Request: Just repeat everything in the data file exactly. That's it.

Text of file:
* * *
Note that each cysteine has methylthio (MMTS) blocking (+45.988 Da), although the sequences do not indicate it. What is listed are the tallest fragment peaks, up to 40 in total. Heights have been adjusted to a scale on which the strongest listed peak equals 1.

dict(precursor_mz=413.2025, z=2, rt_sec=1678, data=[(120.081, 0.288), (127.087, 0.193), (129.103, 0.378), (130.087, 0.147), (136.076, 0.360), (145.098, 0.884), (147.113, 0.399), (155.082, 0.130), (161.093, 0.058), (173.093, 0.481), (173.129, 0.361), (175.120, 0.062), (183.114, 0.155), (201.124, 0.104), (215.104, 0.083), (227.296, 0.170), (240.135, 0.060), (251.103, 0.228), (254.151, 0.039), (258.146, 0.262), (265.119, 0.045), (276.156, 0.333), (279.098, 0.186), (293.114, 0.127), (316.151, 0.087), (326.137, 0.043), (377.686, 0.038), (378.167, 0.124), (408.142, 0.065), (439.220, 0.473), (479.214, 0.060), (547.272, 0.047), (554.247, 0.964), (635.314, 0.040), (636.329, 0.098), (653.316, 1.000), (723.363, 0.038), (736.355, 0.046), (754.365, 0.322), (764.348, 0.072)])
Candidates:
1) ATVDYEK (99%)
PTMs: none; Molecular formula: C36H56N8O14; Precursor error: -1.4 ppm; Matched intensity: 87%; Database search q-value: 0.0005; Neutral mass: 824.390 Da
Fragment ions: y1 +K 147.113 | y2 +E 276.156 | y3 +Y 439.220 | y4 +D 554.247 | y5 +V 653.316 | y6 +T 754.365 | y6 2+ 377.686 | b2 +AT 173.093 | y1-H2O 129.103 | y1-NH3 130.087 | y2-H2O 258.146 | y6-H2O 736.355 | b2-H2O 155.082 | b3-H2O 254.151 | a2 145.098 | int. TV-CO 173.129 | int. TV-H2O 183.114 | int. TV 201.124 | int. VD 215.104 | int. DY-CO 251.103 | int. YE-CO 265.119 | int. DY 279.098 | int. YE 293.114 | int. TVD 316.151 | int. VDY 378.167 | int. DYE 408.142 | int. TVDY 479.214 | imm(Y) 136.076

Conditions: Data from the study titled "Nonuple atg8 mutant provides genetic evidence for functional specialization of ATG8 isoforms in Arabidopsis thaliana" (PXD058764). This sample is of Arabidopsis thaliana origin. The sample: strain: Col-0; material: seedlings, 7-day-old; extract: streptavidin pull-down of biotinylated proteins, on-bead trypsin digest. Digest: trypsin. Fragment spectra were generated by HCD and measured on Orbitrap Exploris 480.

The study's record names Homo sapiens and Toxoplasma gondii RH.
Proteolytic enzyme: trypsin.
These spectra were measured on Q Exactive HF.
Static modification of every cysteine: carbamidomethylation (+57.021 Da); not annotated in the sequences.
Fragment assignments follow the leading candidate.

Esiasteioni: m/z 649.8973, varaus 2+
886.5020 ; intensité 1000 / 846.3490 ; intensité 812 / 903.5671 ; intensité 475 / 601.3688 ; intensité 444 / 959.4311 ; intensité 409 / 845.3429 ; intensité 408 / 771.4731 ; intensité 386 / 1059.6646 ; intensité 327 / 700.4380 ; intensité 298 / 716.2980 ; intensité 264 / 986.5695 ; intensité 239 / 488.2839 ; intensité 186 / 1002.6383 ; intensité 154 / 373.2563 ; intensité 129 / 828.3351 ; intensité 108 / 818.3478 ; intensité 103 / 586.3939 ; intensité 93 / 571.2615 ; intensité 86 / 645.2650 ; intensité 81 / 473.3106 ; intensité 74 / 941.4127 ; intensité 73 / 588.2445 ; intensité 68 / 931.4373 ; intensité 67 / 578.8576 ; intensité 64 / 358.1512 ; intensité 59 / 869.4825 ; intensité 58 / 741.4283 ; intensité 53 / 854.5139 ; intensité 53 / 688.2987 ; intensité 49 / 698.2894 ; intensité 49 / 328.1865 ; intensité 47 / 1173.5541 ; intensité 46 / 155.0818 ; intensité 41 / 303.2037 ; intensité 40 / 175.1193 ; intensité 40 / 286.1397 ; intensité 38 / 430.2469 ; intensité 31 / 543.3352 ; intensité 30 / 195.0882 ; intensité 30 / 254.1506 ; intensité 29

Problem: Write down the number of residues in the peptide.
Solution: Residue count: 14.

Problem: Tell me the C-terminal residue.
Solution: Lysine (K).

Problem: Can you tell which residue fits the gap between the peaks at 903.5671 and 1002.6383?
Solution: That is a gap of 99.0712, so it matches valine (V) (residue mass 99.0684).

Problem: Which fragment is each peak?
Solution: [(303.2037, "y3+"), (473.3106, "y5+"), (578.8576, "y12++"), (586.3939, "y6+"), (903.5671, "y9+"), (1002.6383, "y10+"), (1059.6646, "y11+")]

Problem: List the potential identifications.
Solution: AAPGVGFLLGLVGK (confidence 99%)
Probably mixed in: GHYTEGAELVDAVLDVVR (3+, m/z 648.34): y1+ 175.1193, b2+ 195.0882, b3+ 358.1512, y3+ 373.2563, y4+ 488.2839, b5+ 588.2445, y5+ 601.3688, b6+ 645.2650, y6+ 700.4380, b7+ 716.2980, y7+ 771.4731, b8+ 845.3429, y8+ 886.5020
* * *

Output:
Note that each cysteine has methylthio (MMTS) blocking (+45.988 Da), although the sequences do not indicate it. What is listed are the tallest fragment peaks, up to 40 in total. Heights have been adjusted to a scale on which the strongest listed peak equals 1.

dict(precursor_mz=413.2025, z=2, rt_sec=1678, data=[(120.081, 0.288), (127.087, 0.193), (129.103, 0.378), (130.087, 0.147), (136.076, 0.360), (145.098, 0.884), (147.113, 0.399), (155.082, 0.130), (161.093, 0.058), (173.093, 0.481), (173.129, 0.361), (175.120, 0.062), (183.114, 0.155), (201.124, 0.104), (215.104, 0.083), (227.296, 0.170), (240.135, 0.060), (251.103, 0.228), (254.151, 0.039), (258.146, 0.262), (265.119, 0.045), (276.156, 0.333), (279.098, 0.186), (293.114, 0.127), (316.151, 0.087), (326.137, 0.043), (377.686, 0.038), (378.167, 0.124), (408.142, 0.065), (439.220, 0.473), (479.214, 0.060), (547.272, 0.047), (554.247, 0.964), (635.314, 0.040), (636.329, 0.098), (653.316, 1.000), (723.363, 0.038), (736.355, 0.046), (754.365, 0.322), (764.348, 0.072)])
Candidates:
1) ATVDYEK (99%)
PTMs: none; Molecular formula: C36H56N8O14; Precursor error: -1.4 ppm; Matched intensity: 87%; Database search q-value: 0.0005; Neutral mass: 824.390 Da
Fragment ions: y1 +K 147.113 | y2 +E 276.156 | y3 +Y 439.220 | y4 +D 554.247 | y5 +V 653.316 | y6 +T 754.365 | y6 2+ 377.686 | b2 +AT 173.093 | y1-H2O 129.103 | y1-NH3 130.087 | y2-H2O 258.146 | y6-H2O 736.355 | b2-H2O 155.082 | b3-H2O 254.151 | a2 145.098 | int. TV-CO 173.129 | int. TV-H2O 183.114 | int. TV 201.124 | int. VD 215.104 | int. DY-CO 251.103 | int. YE-CO 265.119 | int. DY 279.098 | int. YE 293.114 | int. TVD 316.151 | int. VDY 378.167 | int. DYE 408.142 | int. TVDY 479.214 | imm(Y) 136.076

Conditions: Data from the study titled "Nonuple atg8 mutant provides genetic evidence for functional specialization of ATG8 isoforms in Arabidopsis thaliana" (PXD058764). This sample is of Arabidopsis thaliana origin. The sample: strain: Col-0; material: seedlings, 7-day-old; extract: streptavidin pull-down of biotinylated proteins, on-bead trypsin digest. Digest: trypsin. Fragment spectra were generated by HCD and measured on Orbitrap Exploris 480.

The study's record names Homo sapiens and Toxoplasma gondii RH.
Proteolytic enzyme: trypsin.
These spectra were measured on Q Exactive HF.
Static modification of every cysteine: carbamidomethylation (+57.021 Da); not annotated in the sequences.
Fragment assignments follow the leading candidate.

Esiasteioni: m/z 649.8973, varaus 2+
886.5020 ; intensité 1000 / 846.3490 ; intensité 812 / 903.5671 ; intensité 475 / 601.3688 ; intensité 444 / 959.4311 ; intensité 409 / 845.3429 ; intensité 408 / 771.4731 ; intensité 386 / 1059.6646 ; intensité 327 / 700.4380 ; intensité 298 / 716.2980 ; intensité 264 / 986.5695 ; intensité 239 / 488.2839 ; intensité 186 / 1002.6383 ; intensité 154 / 373.2563 ; intensité 129 / 828.3351 ; intensité 108 / 818.3478 ; intensité 103 / 586.3939 ; intensité 93 / 571.2615 ; intensité 86 / 645.2650 ; intensité 81 / 473.3106 ; intensité 74 / 941.4127 ; intensité 73 / 588.2445 ; intensité 68 / 931.4373 ; intensité 67 / 578.8576 ; intensité 64 / 358.1512 ; intensité 59 / 869.4825 ; intensité 58 / 741.4283 ; intensité 53 / 854.5139 ; intensité 53 / 688.2987 ; intensité 49 / 698.2894 ; intensité 49 / 328.1865 ; intensité 47 / 1173.5541 ; intensité 46 / 155.0818 ; intensité 41 / 303.2037 ; intensité 40 / 175.1193 ; intensité 40 / 286.1397 ; intensité 38 / 430.2469 ; intensité 31 / 543.3352 ; intensité 30 / 195.0882 ; intensité 30 / 254.1506 ; intensité 29

Problem: Write down the number of residues in the peptide.
Solution: Residue count: 14.

Problem: Tell me the C-terminal residue.
Solution: Lysine (K).

Problem: Can you tell which residue fits the gap between the peaks at 903.5671 and 1002.6383?
Solution: That is a gap of 99.0712, so it matches valine (V) (residue mass 99.0684).

Problem: Which fragment is each peak?
Solution: [(303.2037, "y3+"), (473.3106, "y5+"), (578.8576, "y12++"), (586.3939, "y6+"), (903.5671, "y9+"), (1002.6383, "y10+"), (1059.6646, "y11+")]

Problem: List the potential identifications.
Solution: AAPGVGFLLGLVGK (confidence 99%)
Probably mixed in: GHYTEGAELVDAVLDVVR (3+, m/z 648.34): y1+ 175.1193, b2+ 195.0882, b3+ 358.1512, y3+ 373.2563, y4+ 488.2839, b5+ 588.2445, y5+ 601.3688, b6+ 645.2650, y6+ 700.4380, b7+ 716.2980, y7+ 771.4731, b8+ 845.3429, y8+ 886.5020